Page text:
As DM I have always some problems to apply the magic world of D&D onto the real world, which is the base of our common understanding of how things works. Especially, since I have experienced players who just wanted to kill kings to take over their kingdom, purely acting on impulse. I stumbled upon a new situation and I want to learn from your experience:
In my opinion, the spell gaseous form is very powerful for special-ops (by this I refer to rogues and assassins in particular). It allows to fly and, used at nightfall, it should generally provide a good amount of stealthiness as long as not used in very confined and lit spaces. Also, it provides the beneficiary of this spell the ability
to pass small holes, narrow openings, and even mere cracks,
Of course, it only allows slow movement (10 ft) and provides only resistance against common damage types, but the beneficiary can take all his potentially deadly equipment on its hour-long way. There might be a drawback; if the beneficiary is not the caster, the spell cannot be ended by the beneficiary, but that should be just a thing to be considered not a real problem here.
Consider a castle (or the home of a very wealthy merchant) which is well defended by regular means and maybe even some magical backup. An assassin who wants to follow his profession will certainly find a "mere crack" which can be used to enter the castle's building and even rooms (I don't think that any (land-based) door or window is air-tight).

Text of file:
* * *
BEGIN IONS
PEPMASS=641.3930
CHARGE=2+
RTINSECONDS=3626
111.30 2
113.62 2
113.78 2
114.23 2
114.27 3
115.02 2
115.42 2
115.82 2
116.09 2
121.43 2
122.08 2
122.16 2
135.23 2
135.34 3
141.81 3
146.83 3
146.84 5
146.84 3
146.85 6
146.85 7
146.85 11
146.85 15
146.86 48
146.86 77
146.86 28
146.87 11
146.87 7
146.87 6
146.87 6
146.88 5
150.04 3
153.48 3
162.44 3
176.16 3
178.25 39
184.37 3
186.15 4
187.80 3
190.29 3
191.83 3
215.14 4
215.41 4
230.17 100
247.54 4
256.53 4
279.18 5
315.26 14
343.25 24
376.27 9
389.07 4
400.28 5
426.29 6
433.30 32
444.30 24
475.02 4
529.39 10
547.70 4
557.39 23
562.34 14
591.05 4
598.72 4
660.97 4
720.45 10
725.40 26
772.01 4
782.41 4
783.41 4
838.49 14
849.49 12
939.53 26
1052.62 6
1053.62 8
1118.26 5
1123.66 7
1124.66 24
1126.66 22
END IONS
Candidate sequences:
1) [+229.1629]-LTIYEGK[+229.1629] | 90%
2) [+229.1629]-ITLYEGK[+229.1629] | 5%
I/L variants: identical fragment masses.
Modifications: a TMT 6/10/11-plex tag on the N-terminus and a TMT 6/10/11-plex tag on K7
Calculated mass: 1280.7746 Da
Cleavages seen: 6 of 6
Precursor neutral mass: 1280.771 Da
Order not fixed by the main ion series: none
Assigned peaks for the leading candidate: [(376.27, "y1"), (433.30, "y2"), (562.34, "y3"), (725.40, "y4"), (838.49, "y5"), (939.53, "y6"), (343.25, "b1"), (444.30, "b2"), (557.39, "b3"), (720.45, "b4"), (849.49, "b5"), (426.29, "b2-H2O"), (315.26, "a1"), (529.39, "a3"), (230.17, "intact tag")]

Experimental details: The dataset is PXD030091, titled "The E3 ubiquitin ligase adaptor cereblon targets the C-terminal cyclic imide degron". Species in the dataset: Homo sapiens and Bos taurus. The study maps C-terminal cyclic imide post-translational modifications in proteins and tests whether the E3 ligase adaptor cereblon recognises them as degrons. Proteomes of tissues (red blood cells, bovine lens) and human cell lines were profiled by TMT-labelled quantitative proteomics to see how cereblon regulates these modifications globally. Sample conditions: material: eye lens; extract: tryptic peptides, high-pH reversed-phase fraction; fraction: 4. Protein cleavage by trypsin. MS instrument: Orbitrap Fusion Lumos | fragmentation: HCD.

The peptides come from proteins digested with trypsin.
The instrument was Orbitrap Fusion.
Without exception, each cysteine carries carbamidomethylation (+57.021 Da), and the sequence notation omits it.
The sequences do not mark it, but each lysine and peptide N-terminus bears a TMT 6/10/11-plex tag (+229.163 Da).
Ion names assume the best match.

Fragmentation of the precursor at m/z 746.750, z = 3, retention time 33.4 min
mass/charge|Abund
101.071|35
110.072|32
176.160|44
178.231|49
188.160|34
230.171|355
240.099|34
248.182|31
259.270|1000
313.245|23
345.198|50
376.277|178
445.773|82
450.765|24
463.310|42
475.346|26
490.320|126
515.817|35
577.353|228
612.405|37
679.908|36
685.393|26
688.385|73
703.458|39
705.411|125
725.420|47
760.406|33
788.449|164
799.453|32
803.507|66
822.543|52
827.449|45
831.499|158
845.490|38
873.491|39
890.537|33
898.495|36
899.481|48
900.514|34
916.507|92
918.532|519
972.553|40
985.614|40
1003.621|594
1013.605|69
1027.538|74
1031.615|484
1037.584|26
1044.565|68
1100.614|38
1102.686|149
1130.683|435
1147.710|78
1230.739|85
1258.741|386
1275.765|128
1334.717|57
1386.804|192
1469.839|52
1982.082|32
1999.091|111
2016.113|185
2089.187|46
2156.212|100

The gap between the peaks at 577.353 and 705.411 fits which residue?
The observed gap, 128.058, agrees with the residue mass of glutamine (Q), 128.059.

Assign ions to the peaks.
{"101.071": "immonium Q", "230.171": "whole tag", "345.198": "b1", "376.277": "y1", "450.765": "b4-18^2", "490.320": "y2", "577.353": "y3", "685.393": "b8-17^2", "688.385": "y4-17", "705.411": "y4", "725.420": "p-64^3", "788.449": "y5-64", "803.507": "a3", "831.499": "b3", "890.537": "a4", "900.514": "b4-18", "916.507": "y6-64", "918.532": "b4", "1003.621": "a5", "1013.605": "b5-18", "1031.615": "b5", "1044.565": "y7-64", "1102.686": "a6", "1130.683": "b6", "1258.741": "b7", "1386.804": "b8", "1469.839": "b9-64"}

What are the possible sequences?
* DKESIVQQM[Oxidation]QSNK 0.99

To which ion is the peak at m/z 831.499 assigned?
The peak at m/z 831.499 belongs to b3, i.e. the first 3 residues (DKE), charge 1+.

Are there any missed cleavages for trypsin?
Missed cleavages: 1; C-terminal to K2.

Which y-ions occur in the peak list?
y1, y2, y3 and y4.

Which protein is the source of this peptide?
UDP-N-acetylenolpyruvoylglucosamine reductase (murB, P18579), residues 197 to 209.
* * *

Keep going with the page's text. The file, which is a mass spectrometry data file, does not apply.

This spell can be used from characters against anyone, as well as from assassins sent against the hero group (see Tyranny of Dragons, 2nd part for example). It could be used between hostile rulers - in fact, this could be nothing out of the ordinary: As gaseous form is a 3rd-level spell it even should be not a problem to find spell caster hirelings.
I don't see a realistic chance to protect a whole castle from such an intruder, do you? Certainly, spells like Alarm can 'protect' sleeping rooms, but they cannot prevent an attack (but, maybe a deadly success, depending in the fanaticism of the killer).
Do you consider a guard standing next to a bed all night as realistic?
Sure, while in gaseous form the intruder cannot interact with any object, but if that would be an issue I would send a special-ops team with potions of gaseous forms: whenever needed, a team member would end this effect, the remaining team proceeds.